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TURNER COMMUNICATIONS CORPORATION et al: v. HICKCOX et al.; and vice versa.
62579.
62580.
CARLEY, Judge.
Action on lease, etc. Fulton Superior Court. Before Judge Eldridge.
In 1970 appellant and cross-appellee Turner Communications Corporation (Turner), as lessee, entered into a ground lease with Bonnie H. Mascolo, as lessor. The stated purpose of the lease was for the "construction, operation and maintenance of an outdoor advertising display" and was for a three-year term, commencing on February 15, 1970, and expiring on February 14, 1973. The lease contained the following renewal provision: "Should either Lessor or Lessee desire to terminate this lease at the expiration of the term set forth above, notice of such intention shall be given the other party in writing at least ninety (90) days prior to such date of expiration. If neither party gives the other such written notice, this lease shall be deemed automatically renewed for a like term as that set forth above upon the same terms and conditions as set forth herein. Should either Lessor or Lessee desire to terminate this lease at the expiration of the renewal term, notice of such intent shall be given the other party in writing at least ninety (90) days prior to such date of expiration. If neither party gives the other such written notice, this lease shall be deemed automatically renewed for a term of one (1) year upon the same terms and conditions as set forth herein and shall be deemed automatically renewed from year to year thereafter unless and until such written notice is given in the manner provided herein. All materials and displays placed upon the property by Lessee shall remain Lessee's property, and Lessee may remove the same at any time during the term or extended term of this agreement or within thirty (30) days after termination or cancellation of this agreement." Pursuant to this lease Turner erected an advertising display on the property and leased space thereon to others.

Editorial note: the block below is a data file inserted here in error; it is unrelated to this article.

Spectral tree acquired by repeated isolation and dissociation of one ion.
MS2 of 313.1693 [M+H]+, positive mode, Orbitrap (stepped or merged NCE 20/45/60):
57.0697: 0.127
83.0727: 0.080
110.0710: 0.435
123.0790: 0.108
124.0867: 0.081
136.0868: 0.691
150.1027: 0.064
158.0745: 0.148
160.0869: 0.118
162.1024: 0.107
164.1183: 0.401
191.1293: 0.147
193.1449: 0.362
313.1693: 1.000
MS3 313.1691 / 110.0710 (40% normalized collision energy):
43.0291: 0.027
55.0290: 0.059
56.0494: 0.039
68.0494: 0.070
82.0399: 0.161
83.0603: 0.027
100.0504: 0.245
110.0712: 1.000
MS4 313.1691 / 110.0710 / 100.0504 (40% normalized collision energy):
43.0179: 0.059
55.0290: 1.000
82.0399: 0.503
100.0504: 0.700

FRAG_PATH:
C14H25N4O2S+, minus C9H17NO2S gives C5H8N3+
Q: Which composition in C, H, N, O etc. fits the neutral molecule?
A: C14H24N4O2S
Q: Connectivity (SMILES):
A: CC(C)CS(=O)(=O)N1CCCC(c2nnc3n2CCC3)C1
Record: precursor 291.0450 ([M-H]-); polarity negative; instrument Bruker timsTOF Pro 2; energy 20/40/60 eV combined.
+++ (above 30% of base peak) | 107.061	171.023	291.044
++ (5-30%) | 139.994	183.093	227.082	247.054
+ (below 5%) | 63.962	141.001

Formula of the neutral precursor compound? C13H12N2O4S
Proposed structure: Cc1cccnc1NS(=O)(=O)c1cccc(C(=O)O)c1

In 1977 the property was sold to appellees and cross-appellants Hickcox and Ferland (Buyers). Apparently the Buyers were not previously informed of the existence of Turner's written lease with Mascolo. It is undisputed, however that the Buyers were aware of the existence of the advertising display on the property prior to the sale and that it was Turner's. No inquiry was made about Turner's display signs prior to purchasing the property because, according to the Buyers, it was "assumed that once we bought the property if we wanted them taken down and removed we could simply tell the owner to get them off the property." It was some time after the sale that the Buyers first contacted Turner regarding the removal of the signs. What transpired in this and in subsequent conversations is in dispute, including whether the Buyers were informed that Turner was claiming possession under the written Mascolo lease. It is undisputed, however, that the first written communication from the Buyers to Turner was by a letter dated October 11, 1977. This letter stated: "After repeatedly calling your office and no response, we are sending this by registered mail to notify you to remove your advertising structures from our property immediately. There is no contract in effect now and has not been since we purchased the above described properties." A meeting between the Buyers and Turner was held on December 2, 1977. According to the Buyers, it was in late November of 1977 that they first learned of the existence of a lease between Mascolo and Turner. At the December 2, 1977 meeting Turner produced the lease and indicated to the Buyers that the ninety-day termination-renewal requirement therein would be operative. It was agreed that the Buyers' letter of October 11 to Turner was dated more than 90 days prior to the next expiration of the Mascolo lease, February 14, 1978. Turner would not agree, however, that the Buyers' letter of October 11 constituted satisfactory notice of termination of the written lease under its terms. It was, therefore, apparently Turner's position that the lease was automatically renewed for a one-year term commencing February 15, 1978.